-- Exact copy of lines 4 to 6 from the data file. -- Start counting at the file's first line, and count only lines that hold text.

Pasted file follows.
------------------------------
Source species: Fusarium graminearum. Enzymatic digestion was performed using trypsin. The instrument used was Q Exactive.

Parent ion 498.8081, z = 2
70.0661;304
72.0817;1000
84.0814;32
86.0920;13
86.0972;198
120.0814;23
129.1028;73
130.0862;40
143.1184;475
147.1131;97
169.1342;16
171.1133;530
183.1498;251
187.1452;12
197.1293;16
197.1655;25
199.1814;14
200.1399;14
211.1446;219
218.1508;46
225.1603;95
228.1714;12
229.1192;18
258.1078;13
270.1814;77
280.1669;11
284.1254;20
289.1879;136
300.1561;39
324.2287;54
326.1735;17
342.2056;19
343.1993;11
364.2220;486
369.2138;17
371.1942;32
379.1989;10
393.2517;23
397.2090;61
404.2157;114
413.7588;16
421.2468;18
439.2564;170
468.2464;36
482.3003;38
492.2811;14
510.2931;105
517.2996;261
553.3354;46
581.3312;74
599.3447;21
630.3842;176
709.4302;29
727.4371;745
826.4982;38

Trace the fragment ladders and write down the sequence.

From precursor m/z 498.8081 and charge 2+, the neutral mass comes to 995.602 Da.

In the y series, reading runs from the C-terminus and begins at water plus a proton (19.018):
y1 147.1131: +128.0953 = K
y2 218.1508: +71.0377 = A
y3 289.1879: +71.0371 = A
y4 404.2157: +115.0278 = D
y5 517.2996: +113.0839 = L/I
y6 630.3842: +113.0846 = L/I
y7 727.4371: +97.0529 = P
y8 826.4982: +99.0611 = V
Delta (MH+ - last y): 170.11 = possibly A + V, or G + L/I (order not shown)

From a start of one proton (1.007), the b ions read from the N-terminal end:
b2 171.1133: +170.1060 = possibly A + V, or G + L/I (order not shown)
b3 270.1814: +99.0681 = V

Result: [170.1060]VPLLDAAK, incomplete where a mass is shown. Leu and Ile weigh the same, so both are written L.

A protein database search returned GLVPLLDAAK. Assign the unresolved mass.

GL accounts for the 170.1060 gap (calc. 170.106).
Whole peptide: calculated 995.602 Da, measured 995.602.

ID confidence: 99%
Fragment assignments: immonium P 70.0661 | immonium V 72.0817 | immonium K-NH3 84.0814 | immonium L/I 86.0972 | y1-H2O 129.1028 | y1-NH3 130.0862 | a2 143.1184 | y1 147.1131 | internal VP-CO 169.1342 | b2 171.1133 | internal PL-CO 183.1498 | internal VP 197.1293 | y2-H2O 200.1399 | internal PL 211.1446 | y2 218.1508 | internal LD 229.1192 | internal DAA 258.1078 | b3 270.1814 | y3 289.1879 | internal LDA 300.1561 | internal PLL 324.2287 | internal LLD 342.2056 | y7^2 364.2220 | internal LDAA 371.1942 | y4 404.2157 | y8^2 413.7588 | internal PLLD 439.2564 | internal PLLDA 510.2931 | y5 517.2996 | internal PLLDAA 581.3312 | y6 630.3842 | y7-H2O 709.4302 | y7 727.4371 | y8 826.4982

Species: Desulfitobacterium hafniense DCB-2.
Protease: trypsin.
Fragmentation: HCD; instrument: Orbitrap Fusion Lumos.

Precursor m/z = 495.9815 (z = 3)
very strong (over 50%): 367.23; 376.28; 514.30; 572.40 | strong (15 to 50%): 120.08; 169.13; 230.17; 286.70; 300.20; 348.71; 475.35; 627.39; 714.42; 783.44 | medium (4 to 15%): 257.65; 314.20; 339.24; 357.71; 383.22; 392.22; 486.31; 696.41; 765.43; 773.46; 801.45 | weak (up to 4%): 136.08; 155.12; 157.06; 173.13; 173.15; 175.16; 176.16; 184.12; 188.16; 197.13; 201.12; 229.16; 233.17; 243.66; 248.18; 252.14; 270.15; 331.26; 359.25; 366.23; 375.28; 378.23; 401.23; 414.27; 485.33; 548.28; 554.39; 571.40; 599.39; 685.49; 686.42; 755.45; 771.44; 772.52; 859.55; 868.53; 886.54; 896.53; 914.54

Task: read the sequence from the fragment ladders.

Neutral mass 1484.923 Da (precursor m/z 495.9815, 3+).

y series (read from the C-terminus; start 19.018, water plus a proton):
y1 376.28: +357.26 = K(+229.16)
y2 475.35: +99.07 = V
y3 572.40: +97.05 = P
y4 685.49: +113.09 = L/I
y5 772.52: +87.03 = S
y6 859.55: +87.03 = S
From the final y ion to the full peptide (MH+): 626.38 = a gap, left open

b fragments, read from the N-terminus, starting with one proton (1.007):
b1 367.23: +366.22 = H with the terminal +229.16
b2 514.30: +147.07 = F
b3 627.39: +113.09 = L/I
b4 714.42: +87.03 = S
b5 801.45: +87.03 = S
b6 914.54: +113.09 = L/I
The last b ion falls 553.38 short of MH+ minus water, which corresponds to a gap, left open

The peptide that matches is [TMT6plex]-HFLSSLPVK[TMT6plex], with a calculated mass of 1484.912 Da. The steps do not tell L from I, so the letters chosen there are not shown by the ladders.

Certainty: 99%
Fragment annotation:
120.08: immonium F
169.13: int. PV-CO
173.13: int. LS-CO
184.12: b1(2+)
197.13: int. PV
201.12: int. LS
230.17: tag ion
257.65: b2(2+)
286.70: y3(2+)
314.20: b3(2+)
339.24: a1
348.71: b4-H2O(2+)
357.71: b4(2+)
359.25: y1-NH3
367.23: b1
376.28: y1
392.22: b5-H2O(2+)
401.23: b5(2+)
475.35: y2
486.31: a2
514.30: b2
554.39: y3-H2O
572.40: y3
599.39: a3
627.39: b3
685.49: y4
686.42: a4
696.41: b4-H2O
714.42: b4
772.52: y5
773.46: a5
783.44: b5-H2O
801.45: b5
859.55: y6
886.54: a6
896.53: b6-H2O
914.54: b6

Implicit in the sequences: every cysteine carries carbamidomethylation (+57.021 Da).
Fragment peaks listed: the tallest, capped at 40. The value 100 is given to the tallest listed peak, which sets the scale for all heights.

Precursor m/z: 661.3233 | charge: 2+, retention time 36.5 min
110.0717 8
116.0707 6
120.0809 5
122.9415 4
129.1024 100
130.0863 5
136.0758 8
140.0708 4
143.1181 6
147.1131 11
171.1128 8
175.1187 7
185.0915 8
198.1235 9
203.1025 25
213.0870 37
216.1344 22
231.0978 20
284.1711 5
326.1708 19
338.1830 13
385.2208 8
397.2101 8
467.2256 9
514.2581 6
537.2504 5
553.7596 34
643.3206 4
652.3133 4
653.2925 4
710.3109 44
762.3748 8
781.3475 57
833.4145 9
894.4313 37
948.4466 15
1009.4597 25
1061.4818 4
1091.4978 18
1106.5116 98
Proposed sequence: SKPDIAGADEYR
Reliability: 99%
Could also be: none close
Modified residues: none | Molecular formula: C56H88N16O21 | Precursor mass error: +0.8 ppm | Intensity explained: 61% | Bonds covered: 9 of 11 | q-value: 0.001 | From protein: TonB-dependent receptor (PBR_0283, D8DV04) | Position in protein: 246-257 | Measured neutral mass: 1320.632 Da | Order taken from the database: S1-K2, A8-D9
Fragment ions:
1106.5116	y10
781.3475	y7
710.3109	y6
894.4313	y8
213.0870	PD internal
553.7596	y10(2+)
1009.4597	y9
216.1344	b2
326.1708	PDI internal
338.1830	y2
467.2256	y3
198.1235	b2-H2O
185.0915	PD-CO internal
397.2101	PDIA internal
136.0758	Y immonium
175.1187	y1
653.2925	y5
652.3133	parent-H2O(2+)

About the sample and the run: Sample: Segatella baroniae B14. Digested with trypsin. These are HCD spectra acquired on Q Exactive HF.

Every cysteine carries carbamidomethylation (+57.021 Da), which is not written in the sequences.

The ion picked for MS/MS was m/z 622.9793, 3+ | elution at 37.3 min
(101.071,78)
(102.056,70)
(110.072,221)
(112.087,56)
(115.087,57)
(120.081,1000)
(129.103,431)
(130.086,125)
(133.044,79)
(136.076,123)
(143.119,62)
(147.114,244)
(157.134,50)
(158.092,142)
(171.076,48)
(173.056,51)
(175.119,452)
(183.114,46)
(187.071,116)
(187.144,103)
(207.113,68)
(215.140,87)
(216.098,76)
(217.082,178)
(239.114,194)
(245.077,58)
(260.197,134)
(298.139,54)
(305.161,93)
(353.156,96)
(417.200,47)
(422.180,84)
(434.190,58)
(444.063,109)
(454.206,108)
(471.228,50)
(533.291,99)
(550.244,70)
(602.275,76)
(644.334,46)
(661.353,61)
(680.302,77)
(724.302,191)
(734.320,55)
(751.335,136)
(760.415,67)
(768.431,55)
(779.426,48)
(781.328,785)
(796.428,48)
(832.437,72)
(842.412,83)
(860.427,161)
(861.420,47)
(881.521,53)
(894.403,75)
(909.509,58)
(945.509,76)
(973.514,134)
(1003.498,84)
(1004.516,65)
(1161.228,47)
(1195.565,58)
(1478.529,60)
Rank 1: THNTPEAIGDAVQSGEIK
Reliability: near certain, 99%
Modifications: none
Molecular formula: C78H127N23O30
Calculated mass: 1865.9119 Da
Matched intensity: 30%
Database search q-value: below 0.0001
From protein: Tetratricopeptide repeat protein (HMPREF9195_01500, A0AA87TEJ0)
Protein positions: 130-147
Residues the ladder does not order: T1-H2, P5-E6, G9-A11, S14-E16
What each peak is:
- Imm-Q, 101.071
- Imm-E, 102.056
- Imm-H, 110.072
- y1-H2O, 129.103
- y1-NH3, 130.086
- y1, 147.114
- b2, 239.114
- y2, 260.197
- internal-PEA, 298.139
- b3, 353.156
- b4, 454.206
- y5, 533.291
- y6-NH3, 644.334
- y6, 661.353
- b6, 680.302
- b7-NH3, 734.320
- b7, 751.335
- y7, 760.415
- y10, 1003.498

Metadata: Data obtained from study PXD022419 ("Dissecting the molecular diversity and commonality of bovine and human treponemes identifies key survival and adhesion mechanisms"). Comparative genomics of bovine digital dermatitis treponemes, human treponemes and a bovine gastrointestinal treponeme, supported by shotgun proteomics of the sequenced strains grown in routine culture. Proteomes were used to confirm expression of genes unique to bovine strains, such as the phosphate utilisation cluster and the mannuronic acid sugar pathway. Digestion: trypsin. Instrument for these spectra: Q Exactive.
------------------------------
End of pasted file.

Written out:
72.0817;1000
84.0814;32
86.0920;13